Dr John Burns

John has a background in alcohol and drug service delivery, policy development and implementation, national policy evaluation, academia and service design and improvement. He is currently the Service Improvement Lead for West Dunbartonshire Health and Social Care Partnership. John began his career supporting families affected by parental substance use before going on to deliver psycho-social support within an integrated addiction service. As an ADP Policy Officer, he nurtured a local grassroots recovery community which has gone on to achieve excellent outcomes. John has been committed to involving people with lived and living experience throughout the work he has undertaken. His academic experience includes university lecturing in alcohol and drug studies and he has a Doctorate in Social Policy and Sociology. 

Dave Liddell

We are very happy to have Dave return to the DRNS Steering Committee for a second term as a non-governmental organisation representative. Dave is the Chief Executive Officer of the Scottish Drugs Forum and has worked in the field of drugs, alcohol, and homelessness for over 35 years in England, Ireland and Scotland. He was a key player in the development of harm reduction services in Scotland, advocating the introduction of needle exchanges and substitute prescribing programmes. He served on the UK Government’s Advisory Council on the Misuse of Drugs from 2008 to 2017 and, since the creation of the Scottish Parliament in 1999, he has been a Secretary to the Cross Party Group on Alcohol and Drug Misuse. An active member of the European Civil Society Forum on Drugs, Dave is a regular media commentator on issues relating to problematic drug use in Scotland. He has contributed to a number of publications on drug use in Scotland and was made OBE in the Queen’s 2012 Birthday Honours for services to disadvantaged people in Scotland.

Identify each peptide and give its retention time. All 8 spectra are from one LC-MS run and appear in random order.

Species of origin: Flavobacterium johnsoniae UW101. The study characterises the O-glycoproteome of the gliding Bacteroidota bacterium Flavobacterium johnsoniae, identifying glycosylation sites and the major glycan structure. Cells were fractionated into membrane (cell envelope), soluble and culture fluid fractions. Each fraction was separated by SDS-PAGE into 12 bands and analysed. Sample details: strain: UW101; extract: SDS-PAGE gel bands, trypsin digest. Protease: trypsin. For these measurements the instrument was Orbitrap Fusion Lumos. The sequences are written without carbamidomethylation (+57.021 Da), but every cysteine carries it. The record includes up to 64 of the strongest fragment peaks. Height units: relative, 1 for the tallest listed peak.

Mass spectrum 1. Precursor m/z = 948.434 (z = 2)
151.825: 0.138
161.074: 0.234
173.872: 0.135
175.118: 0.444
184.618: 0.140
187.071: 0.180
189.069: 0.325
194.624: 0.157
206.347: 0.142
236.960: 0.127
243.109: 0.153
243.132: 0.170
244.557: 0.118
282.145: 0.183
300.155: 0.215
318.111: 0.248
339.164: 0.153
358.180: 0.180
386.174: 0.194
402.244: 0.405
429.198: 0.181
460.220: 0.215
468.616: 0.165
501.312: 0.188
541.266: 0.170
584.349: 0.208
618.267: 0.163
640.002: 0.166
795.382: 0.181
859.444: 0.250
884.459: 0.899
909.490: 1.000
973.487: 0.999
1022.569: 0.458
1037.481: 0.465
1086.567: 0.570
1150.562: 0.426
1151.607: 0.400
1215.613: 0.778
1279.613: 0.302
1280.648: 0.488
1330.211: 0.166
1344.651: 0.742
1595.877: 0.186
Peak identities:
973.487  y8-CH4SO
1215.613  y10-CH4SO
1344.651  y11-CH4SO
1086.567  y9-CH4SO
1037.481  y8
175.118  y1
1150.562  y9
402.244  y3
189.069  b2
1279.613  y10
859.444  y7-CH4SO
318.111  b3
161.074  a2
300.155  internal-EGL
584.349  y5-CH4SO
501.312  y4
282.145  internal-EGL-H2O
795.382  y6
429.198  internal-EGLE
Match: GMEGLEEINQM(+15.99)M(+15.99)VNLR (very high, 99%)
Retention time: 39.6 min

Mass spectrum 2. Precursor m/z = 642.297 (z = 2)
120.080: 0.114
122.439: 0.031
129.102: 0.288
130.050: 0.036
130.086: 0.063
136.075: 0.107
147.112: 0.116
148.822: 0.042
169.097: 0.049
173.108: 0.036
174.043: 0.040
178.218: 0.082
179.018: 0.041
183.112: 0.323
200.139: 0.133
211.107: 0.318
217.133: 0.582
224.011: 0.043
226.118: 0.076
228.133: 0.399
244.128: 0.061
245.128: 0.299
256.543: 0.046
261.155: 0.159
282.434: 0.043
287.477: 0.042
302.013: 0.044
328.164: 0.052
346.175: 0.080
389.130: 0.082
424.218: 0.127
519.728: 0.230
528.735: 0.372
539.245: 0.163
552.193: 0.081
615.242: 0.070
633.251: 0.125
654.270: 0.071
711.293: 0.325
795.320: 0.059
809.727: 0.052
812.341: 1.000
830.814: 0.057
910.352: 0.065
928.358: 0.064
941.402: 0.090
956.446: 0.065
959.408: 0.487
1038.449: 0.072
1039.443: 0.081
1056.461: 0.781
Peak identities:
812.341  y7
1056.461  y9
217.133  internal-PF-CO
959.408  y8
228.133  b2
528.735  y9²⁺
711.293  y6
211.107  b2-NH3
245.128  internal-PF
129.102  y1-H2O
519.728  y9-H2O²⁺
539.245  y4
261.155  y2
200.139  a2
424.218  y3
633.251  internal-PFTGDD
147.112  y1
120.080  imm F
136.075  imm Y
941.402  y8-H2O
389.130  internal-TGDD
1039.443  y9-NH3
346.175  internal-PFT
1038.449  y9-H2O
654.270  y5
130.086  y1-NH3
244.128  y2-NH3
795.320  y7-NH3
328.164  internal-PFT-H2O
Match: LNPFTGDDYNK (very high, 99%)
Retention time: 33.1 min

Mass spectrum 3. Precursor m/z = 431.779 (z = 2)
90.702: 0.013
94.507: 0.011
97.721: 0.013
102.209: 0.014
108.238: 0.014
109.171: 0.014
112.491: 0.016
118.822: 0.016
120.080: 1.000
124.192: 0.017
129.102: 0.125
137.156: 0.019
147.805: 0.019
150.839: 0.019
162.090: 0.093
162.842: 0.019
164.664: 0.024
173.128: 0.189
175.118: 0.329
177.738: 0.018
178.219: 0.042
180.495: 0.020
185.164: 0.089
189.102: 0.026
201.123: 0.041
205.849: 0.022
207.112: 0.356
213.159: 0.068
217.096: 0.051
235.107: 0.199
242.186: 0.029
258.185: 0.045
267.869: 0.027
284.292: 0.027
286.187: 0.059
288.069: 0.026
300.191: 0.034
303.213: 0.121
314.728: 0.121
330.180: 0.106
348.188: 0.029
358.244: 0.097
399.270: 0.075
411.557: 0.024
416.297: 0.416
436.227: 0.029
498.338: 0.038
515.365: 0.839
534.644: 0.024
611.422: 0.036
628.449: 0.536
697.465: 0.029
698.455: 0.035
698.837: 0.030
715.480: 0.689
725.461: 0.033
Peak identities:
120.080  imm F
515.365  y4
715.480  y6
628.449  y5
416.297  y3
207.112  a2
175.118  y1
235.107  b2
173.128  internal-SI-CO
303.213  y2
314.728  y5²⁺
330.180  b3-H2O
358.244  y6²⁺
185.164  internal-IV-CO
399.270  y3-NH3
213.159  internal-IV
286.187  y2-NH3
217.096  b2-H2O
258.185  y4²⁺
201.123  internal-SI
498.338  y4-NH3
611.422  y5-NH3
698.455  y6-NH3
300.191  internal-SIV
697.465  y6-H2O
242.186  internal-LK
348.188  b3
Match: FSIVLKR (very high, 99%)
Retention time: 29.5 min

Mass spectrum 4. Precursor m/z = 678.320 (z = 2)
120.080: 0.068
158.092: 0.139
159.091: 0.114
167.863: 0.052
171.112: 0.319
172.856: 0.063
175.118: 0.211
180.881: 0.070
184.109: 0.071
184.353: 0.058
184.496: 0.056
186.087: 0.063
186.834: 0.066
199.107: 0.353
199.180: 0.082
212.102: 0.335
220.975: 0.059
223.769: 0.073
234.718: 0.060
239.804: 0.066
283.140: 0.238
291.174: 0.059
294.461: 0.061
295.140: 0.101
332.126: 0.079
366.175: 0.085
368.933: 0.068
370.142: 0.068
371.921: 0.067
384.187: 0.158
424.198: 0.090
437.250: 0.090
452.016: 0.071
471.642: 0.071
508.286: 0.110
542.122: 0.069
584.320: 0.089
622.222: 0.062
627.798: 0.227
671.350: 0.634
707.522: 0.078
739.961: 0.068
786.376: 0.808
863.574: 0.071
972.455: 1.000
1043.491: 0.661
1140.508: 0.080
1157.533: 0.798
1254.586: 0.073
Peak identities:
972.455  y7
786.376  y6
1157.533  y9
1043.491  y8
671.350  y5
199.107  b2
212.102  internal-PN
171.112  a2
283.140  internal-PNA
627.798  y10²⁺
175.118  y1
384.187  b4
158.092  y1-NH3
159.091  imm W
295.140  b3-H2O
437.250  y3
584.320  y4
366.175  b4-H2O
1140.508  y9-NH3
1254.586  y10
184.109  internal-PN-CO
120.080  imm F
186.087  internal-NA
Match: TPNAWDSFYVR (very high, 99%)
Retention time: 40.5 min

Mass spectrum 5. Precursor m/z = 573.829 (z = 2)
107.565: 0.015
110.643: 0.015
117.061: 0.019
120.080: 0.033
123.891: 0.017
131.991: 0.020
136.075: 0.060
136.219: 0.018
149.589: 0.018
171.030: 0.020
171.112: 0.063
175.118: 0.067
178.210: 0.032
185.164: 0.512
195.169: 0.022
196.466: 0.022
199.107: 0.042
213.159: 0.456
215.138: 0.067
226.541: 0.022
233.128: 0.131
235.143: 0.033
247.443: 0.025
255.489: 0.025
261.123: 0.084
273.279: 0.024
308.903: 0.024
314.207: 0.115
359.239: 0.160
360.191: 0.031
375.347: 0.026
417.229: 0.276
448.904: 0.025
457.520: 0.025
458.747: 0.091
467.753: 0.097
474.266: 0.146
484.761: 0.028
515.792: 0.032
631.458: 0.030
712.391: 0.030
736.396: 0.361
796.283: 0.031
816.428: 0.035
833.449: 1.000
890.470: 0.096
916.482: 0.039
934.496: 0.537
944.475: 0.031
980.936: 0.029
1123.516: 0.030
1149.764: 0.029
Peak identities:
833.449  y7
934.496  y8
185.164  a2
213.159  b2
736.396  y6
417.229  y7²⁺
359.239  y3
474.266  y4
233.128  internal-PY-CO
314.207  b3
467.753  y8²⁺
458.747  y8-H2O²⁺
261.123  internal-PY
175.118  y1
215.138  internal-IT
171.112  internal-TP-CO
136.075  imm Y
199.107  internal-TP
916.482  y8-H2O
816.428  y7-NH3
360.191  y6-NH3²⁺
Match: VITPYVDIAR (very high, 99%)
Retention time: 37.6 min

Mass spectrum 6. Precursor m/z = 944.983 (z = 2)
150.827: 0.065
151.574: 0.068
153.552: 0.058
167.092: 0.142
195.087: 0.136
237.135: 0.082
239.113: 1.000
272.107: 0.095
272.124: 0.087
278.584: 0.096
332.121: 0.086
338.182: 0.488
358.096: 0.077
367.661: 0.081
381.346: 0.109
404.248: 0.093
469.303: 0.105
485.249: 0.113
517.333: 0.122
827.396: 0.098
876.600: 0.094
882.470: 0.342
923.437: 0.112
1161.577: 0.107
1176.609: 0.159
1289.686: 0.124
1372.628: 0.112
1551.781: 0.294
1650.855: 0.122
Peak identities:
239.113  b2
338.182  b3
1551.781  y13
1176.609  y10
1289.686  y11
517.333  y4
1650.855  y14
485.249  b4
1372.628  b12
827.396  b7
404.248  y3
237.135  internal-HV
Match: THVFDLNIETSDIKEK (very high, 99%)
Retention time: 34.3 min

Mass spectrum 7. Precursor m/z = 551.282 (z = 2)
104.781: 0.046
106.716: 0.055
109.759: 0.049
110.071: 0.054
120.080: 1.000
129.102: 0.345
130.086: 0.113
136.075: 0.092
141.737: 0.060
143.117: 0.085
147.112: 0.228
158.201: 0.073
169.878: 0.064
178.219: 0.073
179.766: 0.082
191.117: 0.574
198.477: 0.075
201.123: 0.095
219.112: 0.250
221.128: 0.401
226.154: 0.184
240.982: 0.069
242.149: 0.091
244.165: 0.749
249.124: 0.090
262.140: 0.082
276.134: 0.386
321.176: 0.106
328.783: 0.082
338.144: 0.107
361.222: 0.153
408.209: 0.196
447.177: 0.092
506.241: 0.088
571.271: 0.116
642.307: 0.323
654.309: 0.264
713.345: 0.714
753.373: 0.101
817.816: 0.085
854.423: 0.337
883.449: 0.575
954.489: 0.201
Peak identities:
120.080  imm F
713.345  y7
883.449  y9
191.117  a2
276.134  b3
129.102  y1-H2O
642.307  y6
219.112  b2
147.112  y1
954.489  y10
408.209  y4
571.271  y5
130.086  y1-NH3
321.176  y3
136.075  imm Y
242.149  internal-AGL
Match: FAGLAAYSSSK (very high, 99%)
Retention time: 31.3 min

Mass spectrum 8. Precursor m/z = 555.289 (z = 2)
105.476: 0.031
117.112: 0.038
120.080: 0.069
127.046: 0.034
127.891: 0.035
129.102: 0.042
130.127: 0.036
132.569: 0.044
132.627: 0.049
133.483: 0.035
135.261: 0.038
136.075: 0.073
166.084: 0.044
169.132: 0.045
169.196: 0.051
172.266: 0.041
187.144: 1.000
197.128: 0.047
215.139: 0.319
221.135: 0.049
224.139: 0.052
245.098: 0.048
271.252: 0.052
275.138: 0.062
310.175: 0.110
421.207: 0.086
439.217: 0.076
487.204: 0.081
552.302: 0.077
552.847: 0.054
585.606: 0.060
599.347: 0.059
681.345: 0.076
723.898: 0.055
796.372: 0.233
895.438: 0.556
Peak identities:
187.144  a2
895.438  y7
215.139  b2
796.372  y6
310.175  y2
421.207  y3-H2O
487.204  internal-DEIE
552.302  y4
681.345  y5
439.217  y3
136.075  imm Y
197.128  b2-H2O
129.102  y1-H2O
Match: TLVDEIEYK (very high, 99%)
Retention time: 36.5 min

Dr Louise Marryat